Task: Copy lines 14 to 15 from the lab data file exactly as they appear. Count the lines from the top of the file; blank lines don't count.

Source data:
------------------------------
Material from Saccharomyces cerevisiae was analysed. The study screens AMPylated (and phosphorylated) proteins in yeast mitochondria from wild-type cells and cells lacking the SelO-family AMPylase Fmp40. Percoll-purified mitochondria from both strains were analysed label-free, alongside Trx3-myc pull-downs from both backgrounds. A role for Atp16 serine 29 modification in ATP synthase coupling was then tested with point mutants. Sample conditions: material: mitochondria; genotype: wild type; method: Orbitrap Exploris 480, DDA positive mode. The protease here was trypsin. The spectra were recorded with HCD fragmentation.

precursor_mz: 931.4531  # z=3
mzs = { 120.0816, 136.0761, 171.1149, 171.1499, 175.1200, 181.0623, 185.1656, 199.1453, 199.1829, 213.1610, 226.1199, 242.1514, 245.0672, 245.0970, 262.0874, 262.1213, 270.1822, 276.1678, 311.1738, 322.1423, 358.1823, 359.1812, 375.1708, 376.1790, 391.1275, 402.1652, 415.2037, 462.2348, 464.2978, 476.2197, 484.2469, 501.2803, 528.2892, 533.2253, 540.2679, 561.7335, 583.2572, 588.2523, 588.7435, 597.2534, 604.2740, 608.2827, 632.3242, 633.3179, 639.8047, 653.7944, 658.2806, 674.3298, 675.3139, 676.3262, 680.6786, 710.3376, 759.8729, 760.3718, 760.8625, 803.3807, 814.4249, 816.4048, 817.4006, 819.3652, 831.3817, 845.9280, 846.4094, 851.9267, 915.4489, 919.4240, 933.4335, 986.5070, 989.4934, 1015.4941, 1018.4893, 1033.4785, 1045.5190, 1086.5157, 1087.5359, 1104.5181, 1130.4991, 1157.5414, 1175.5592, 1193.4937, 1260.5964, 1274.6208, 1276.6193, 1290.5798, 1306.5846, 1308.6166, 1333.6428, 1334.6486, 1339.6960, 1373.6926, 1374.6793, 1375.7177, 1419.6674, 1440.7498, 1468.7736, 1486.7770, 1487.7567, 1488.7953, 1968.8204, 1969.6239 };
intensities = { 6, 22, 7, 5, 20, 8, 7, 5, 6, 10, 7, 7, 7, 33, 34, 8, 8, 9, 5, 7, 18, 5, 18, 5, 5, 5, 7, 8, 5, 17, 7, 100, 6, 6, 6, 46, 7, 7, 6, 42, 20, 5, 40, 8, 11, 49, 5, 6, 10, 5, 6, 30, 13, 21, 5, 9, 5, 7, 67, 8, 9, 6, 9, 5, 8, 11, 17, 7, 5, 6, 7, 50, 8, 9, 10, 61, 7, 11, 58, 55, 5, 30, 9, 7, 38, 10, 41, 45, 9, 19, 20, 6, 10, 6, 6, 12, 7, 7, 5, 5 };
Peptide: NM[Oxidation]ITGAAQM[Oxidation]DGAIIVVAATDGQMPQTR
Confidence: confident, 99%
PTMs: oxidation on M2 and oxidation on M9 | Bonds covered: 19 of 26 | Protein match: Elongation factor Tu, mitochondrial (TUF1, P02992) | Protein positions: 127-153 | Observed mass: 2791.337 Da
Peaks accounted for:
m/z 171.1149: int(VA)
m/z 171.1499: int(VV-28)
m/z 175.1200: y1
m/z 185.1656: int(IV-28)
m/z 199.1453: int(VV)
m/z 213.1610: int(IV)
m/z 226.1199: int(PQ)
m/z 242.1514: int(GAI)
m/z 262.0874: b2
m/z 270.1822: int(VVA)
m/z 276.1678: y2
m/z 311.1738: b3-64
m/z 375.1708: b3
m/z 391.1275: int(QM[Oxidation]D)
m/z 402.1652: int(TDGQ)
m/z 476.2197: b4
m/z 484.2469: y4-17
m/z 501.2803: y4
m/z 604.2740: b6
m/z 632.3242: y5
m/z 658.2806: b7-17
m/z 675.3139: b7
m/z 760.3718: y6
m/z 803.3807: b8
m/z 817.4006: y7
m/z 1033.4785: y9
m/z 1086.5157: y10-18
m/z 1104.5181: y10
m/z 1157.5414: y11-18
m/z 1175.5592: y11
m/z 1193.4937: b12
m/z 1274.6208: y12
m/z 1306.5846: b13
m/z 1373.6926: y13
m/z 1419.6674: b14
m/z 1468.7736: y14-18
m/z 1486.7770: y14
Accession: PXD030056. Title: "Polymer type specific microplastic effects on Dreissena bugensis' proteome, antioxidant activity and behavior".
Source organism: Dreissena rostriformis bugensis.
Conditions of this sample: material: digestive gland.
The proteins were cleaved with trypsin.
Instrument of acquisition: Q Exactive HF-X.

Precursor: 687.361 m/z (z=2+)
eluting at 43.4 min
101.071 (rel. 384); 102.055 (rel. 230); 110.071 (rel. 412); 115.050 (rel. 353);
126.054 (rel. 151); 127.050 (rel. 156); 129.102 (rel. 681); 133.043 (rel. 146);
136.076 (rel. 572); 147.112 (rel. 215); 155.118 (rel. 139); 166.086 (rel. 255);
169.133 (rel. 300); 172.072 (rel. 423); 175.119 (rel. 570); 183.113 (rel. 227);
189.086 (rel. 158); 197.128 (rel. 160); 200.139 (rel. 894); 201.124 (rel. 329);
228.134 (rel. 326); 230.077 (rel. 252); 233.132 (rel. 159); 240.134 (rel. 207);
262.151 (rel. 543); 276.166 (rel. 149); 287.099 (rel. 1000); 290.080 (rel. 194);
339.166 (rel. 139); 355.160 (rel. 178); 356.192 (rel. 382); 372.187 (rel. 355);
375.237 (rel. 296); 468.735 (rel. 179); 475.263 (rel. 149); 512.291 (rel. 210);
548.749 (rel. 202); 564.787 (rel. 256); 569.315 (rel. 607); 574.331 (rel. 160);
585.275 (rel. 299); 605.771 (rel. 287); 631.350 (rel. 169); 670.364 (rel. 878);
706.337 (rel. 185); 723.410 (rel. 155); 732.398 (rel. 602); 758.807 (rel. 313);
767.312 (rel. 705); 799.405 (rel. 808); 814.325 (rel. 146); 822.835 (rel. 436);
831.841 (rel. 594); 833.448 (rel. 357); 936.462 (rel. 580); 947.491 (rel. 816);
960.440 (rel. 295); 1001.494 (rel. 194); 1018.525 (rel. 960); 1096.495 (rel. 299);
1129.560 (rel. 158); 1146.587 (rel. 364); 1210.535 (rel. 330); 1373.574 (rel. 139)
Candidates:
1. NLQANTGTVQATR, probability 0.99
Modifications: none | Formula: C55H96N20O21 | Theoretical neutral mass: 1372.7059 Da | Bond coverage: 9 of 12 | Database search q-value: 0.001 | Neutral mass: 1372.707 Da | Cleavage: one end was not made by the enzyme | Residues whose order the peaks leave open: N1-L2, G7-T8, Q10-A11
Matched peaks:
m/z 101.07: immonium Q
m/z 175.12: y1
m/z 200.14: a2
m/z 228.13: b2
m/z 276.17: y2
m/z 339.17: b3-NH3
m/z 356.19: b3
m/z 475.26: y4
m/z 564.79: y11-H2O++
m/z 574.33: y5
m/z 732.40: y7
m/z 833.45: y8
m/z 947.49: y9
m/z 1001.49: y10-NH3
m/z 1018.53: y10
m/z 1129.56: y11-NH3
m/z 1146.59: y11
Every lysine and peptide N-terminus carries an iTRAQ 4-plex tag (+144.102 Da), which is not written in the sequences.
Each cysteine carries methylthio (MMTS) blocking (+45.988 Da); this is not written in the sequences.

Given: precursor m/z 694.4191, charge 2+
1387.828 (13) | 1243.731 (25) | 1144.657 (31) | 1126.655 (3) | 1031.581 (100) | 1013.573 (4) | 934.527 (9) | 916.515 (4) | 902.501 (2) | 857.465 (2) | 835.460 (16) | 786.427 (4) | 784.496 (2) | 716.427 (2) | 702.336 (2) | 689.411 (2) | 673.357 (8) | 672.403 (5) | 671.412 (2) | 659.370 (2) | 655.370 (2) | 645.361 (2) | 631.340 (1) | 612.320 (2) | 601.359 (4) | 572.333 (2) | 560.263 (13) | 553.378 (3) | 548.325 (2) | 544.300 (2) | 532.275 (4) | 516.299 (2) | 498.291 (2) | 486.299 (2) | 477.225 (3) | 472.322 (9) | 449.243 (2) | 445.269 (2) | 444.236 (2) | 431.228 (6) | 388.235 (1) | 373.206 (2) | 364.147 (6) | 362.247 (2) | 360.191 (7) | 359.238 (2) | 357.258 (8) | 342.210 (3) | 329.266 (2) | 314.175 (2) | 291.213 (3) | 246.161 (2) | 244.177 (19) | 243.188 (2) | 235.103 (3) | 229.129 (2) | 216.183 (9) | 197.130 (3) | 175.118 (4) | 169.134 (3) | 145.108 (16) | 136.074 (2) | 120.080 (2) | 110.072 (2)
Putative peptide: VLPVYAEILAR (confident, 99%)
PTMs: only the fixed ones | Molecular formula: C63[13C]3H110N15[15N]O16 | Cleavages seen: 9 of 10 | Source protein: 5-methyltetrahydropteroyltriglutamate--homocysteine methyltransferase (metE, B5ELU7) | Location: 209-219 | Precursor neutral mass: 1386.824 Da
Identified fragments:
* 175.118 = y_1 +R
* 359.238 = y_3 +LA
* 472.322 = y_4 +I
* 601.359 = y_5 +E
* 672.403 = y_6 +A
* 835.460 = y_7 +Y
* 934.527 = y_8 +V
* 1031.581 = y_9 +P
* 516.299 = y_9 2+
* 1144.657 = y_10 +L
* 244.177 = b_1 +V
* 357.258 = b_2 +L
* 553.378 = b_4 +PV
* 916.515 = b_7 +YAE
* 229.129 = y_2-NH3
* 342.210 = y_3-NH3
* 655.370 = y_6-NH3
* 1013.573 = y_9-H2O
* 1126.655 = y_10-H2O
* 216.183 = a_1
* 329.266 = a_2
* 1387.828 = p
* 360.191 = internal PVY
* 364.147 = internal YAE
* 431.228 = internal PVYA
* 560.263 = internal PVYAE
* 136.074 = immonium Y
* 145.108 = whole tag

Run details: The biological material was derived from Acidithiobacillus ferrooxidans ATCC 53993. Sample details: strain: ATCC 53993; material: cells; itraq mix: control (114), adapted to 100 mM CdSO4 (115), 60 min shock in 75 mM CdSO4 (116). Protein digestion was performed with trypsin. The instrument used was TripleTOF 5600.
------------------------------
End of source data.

m/z 213.1610: int(IV)
m/z 226.1199: int(PQ)